Here, Electricka and The Muse Of Music explore the life and work of Dr. Karl Haas.
You are now hearing the voice and piano of Dr. Karl Haas. Who was Karl Haas?
Karl Haas was a distinguished classical music performer and exegetist—a presenter, interpreter, and explainer—who for decades originated a widely-syndicated and highly successful radio program on the subject of classical music. He began his broadcasting career in 1950 hosting a weekly preview of Detroit Symphony Orchestra concerts on WWJ, Detroit.
|Dr. Karl Haas|
He first attracted attention as a musician when the Canadian Broadcasting Corporation asked him to play piano and conduct a chamber orchestra for a radio program. For them he performed a weekly piano recital with commentary in French on Quebec radio. The CBC encouraged him to talk about the music he was playing during the broadcast and gradually he complied.
That show led to an offer to
present a daily music and commentary program.
Haas's show went national and international in 1970 when it was broadcast over and distributed through radio station WCLV in Cleveland. For many years it was the most listened-to classical music radio program in the world, carried by hundreds of stations in the United States, Australia, Mexico, Panama, and world-wide by Armed Forces Radio. It has consistently been the highest-rated program on WCLV.
Although Karl Haas died at the age of 91 on February 6, 2005, his past programs, which are his royal legacy to all of us, continue to be made available to the listeners of the radio stations that carry him. They're still going strong.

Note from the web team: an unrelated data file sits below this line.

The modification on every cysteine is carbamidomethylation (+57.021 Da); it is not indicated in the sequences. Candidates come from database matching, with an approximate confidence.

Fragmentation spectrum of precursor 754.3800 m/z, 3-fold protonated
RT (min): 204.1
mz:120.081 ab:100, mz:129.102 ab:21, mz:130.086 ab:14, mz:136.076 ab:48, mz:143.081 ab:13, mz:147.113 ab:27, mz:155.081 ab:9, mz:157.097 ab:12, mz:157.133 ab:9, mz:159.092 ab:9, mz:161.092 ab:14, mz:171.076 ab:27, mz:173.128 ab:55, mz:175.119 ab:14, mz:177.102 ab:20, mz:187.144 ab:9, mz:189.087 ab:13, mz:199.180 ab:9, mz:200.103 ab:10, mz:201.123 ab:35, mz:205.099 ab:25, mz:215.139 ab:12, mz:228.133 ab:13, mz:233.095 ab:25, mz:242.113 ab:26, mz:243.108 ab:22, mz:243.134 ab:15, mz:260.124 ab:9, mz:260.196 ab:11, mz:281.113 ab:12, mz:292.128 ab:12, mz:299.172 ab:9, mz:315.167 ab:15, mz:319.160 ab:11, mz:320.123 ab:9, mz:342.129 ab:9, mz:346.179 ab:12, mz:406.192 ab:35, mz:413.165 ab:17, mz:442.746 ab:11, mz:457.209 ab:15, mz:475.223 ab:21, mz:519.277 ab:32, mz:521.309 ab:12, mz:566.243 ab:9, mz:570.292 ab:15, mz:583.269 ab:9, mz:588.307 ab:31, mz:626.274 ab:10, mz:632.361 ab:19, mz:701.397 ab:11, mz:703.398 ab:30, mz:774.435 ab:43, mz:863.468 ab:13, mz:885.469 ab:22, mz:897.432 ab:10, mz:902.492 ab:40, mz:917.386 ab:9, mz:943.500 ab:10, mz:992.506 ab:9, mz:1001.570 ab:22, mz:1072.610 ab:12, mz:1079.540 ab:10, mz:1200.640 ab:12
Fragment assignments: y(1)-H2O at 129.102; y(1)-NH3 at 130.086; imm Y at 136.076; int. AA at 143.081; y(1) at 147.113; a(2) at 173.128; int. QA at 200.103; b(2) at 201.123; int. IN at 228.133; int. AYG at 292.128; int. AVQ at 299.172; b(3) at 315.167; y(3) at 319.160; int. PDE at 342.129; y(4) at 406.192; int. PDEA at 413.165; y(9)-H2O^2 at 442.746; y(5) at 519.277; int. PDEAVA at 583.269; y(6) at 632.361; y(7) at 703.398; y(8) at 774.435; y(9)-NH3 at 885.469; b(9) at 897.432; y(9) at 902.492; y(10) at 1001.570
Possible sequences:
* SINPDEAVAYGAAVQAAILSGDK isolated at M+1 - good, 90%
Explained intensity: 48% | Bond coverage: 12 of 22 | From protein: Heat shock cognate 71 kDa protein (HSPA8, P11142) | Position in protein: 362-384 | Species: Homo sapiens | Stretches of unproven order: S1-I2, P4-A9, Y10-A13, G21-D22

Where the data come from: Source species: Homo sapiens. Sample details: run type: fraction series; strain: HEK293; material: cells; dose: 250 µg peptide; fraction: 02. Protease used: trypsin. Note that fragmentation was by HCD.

Always projecting a good-natured affability, Haas began each of his radio shows with his rubric, the words Hello Everyone.
Karl uttered these words as he accompanied himself on the piano, playing the calm, plaintive strains that mark the opening passage of the second movement of the Beethoven Sonata No. 8 (The Pathétique).
There was something memorable and symbolic about these few moments of quietude that started every broadcast. As with the Beethoven, his subdued musical greeting seemed the harbinger of hidden but always disciplined passions that, like the music to follow, were to erupt later in the show.
Why is Dr. Haas so important? Because of who he was, what he gave us, and what he is still giving us.
Dr. Karl Haas was known to classical music lovers everywhere as one of the finest, most rewarding, most jovial and good natured presences on radio. For decades, his internationally syndicated radio show contributed immeasurable joy to the lives of tens of thousands of his followers, uplifting their spirits and fostering their intellectual and aesthetic growth. He was a kind, modest, man, but was in no way naive; he carried in his pocket a subtle, soft humor he could let fly at any moment.
As you can tell from hearing how his program began, his was an unmistakable, deep, resounding, mellifluous voice that conveyed the honest essence of the man. He uttered his few, simple words of greeting in low, measured, calm tones that radiated a fundamental sincerity. Although quiet and measured, they produced a spine-chilling expectation, one that seldom if ever went unrewarded.